Chinese imports are also challenging Kenya’s industrialization. The country imports products exported by China in large quantities, and then they are sold at low prices. This arrangement provides consumers with a 10 percent lower unit price on manufactured goods and a 7 percent lower unit price on chemicals. (source) Meanwhile, as consumers of these products increase, policymakers worry that local goods are suffering due to Chinese competition. [31]

It could be argued that their bilateral ties could be more of a win-win situation if Kenya used cheap imports from China to meet their population’s needs while also boosting exports such as tea, flowers, and chemicals.[32] For instance, Kenya secured a US$ 3.2-billion loan from China in 2017, but it was later discovered that the country’s port of Mombasa was used as a guarantee. If Kenya fails to repay the loan in the coming years, China will take the revenue from the Kenyan Port Authority as compensation to pay off the debt. (source) Agreements such as this are seen as red flags by other countries because they entail a debt trap for the host country.

Conclusion

China’s foreign policy in developing countries has been evolving to the extent that Beijing should arguably take on greater responsibilities in aiding countries in regions such as Africa.[33] However, some African countries still struggle with a significant debt: overall external debt held by governments in the continent has doubled in two years, from a 5.8 percent average of government revenue in 2015 to 11.8 percent in 2017.[34]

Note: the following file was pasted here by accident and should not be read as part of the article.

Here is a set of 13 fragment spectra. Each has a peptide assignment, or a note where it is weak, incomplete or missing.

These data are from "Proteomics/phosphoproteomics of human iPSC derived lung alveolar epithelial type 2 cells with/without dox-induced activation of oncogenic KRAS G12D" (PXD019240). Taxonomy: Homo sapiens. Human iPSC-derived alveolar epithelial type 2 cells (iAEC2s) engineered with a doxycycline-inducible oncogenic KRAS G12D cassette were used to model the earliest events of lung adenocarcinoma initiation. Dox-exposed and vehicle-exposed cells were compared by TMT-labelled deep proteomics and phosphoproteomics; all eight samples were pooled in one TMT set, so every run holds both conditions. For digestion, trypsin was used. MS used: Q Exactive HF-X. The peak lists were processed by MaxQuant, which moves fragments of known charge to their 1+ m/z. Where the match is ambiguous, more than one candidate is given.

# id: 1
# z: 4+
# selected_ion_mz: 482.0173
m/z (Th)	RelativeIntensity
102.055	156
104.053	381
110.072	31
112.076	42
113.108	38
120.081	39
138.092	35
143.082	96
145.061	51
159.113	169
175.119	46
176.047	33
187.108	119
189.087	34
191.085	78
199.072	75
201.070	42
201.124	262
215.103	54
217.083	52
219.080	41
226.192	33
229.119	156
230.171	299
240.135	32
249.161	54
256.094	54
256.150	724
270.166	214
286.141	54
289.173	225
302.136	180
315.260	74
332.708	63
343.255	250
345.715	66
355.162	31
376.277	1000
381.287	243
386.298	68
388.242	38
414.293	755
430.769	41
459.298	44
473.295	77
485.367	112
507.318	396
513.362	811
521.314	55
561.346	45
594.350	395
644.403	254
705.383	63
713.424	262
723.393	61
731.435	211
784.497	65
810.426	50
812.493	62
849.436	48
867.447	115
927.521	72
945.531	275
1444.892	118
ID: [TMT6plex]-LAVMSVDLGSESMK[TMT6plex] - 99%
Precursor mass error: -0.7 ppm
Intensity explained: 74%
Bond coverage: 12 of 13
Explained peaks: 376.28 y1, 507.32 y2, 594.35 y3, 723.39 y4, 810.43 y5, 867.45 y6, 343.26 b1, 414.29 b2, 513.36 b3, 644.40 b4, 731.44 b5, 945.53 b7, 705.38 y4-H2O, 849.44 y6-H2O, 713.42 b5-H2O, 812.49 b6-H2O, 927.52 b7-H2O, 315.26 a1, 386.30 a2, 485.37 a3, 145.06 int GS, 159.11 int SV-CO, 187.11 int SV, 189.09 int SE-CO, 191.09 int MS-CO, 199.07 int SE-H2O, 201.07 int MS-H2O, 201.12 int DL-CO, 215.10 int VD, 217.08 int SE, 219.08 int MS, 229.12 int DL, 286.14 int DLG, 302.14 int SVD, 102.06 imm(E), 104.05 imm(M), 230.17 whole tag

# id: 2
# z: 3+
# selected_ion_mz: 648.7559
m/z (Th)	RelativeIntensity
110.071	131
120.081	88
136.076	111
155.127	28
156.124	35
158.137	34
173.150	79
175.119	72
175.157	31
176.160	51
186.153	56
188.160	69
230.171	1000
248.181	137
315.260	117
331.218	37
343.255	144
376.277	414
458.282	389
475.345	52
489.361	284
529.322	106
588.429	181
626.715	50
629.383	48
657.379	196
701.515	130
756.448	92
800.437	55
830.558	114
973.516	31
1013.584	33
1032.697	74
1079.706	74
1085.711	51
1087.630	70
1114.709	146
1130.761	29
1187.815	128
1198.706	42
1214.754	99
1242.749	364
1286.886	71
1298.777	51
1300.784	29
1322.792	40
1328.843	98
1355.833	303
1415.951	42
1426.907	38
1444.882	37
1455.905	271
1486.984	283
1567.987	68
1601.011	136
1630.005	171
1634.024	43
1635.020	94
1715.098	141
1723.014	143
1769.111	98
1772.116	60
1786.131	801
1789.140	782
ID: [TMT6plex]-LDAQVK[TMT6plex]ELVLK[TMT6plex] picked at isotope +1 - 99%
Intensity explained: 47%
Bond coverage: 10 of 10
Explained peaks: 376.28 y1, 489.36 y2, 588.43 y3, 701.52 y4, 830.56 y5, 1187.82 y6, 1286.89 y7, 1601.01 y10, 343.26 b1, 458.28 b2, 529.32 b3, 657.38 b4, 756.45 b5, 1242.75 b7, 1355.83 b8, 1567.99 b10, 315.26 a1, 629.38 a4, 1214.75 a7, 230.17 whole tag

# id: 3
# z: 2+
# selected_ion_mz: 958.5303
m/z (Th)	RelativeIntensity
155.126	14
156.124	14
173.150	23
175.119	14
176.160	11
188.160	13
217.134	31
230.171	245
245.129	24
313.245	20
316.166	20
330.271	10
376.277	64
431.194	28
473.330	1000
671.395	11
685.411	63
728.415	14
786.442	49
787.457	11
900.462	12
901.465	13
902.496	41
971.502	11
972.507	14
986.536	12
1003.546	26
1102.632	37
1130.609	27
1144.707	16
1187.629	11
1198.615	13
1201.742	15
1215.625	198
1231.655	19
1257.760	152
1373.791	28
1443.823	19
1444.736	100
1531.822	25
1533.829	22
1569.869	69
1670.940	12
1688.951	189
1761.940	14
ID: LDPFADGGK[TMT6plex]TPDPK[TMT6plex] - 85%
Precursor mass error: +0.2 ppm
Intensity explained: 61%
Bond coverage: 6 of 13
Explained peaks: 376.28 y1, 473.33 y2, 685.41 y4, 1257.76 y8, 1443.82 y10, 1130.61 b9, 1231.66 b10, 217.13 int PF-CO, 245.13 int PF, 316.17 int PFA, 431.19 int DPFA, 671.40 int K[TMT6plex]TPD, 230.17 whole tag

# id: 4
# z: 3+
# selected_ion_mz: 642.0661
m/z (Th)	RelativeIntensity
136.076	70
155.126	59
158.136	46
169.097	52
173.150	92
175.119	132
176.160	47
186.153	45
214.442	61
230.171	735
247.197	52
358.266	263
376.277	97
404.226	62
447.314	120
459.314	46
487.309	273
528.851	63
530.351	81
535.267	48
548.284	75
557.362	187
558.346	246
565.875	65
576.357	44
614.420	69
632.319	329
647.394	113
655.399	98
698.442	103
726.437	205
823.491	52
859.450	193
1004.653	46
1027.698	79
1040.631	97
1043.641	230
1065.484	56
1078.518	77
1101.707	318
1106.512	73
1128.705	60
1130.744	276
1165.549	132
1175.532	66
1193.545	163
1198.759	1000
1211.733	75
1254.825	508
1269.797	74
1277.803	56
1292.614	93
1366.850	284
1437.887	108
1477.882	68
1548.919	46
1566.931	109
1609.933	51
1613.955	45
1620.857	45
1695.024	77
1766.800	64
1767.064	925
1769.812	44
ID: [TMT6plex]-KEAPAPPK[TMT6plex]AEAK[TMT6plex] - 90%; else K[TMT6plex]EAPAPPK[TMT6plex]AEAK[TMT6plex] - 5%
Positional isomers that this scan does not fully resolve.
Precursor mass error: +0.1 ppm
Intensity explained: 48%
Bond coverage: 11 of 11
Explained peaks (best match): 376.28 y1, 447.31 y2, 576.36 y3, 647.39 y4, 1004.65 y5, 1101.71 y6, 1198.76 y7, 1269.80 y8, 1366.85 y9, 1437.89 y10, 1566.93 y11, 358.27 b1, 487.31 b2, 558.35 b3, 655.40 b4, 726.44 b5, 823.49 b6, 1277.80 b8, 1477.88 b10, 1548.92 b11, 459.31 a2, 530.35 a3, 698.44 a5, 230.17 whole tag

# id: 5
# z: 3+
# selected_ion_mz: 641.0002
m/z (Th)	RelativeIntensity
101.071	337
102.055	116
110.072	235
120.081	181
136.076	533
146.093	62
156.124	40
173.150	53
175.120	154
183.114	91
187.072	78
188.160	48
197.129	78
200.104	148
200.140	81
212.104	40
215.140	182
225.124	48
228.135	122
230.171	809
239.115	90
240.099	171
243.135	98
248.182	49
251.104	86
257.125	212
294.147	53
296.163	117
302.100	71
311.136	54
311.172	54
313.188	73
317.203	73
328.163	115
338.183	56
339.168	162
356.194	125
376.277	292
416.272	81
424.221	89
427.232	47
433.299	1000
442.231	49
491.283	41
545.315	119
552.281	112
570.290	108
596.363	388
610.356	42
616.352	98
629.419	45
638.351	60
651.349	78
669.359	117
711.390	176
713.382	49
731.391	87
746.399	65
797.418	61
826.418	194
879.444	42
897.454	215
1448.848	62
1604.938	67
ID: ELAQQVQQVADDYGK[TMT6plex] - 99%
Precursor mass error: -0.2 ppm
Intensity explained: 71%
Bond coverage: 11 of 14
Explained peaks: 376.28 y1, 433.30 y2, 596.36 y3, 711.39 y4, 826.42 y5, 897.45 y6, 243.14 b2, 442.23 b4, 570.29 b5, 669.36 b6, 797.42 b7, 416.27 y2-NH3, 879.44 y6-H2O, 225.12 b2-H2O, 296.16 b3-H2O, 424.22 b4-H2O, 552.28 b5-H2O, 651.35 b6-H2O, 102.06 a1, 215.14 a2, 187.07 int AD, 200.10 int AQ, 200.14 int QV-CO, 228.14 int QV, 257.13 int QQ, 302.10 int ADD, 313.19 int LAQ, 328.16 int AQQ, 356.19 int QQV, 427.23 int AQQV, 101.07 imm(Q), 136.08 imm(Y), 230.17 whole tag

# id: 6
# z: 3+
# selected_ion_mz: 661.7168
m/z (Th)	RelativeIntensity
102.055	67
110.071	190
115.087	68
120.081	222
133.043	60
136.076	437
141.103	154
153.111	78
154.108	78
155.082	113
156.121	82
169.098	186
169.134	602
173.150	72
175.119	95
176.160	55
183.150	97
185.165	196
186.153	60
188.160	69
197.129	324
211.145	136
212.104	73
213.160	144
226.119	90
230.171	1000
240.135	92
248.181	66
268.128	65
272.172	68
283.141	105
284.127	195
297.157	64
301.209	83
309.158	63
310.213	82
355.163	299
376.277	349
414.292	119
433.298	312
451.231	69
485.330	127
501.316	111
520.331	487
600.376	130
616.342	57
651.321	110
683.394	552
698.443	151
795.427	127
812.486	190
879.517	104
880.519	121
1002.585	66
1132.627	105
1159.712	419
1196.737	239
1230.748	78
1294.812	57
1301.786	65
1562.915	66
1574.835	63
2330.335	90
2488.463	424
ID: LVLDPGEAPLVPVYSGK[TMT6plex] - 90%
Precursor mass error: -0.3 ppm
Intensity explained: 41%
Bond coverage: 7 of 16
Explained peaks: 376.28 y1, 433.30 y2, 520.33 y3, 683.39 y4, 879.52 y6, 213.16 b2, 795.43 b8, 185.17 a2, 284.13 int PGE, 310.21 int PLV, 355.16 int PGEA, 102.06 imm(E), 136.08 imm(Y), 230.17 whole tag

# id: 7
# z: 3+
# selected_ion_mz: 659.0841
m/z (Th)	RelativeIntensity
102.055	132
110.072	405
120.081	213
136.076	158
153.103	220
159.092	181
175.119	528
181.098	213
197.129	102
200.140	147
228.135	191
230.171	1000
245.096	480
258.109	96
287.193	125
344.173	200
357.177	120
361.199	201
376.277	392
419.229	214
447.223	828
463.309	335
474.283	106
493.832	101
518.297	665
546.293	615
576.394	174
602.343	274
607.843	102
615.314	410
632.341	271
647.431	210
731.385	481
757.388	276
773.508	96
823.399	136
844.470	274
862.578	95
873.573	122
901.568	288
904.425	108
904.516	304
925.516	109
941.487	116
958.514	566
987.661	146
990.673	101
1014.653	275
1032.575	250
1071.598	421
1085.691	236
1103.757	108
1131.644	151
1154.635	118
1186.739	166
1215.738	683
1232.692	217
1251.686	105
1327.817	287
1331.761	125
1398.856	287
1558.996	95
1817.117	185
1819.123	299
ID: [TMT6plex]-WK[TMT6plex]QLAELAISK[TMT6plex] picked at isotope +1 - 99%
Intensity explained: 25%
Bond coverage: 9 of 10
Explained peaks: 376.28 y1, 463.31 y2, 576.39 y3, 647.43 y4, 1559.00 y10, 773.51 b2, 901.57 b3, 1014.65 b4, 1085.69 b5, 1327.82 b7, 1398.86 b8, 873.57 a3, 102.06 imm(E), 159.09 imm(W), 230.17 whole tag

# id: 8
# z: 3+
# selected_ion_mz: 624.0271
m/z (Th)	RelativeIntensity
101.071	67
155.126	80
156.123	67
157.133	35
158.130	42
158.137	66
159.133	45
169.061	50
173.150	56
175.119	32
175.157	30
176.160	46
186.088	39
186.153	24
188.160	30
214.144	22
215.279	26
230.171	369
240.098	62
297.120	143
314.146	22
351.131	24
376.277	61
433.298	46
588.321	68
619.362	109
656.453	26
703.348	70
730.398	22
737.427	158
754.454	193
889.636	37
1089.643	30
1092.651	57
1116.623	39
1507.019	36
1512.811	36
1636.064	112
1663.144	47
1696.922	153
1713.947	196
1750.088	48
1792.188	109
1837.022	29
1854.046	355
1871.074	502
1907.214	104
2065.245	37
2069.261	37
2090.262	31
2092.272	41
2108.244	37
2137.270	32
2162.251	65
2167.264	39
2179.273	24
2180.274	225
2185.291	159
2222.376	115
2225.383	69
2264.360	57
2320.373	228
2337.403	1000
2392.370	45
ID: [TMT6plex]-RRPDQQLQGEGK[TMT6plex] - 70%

To sum up, Djibouti, Ethiopia, and Kenya are all vital steps in the Belt and Road Initiative. Essentially, Djibouti might not be China’s foreign policy priority. However, it is undoubtedly an indicator of how China has developed a strategic vision with its military base abroad and is expanding beyond its geopolitical boundaries.[35] When it comes to Ethiopia, China’s partnership with this country was not purely economic, given its status as the second-most populous country in Africa.

The case of Ethiopia shows that China is also trying to spread its soft power in the region.[36] Even though Chinese investment did help raise Ethiopian growth levels, the country’s underprivileged population is still struggling. To address this, Chinese enterprises and NGOs in Ethiopia have worked together and launched an anti-poverty foundation to fulfill social responsibility and strengthen the relations between the two countries.[37]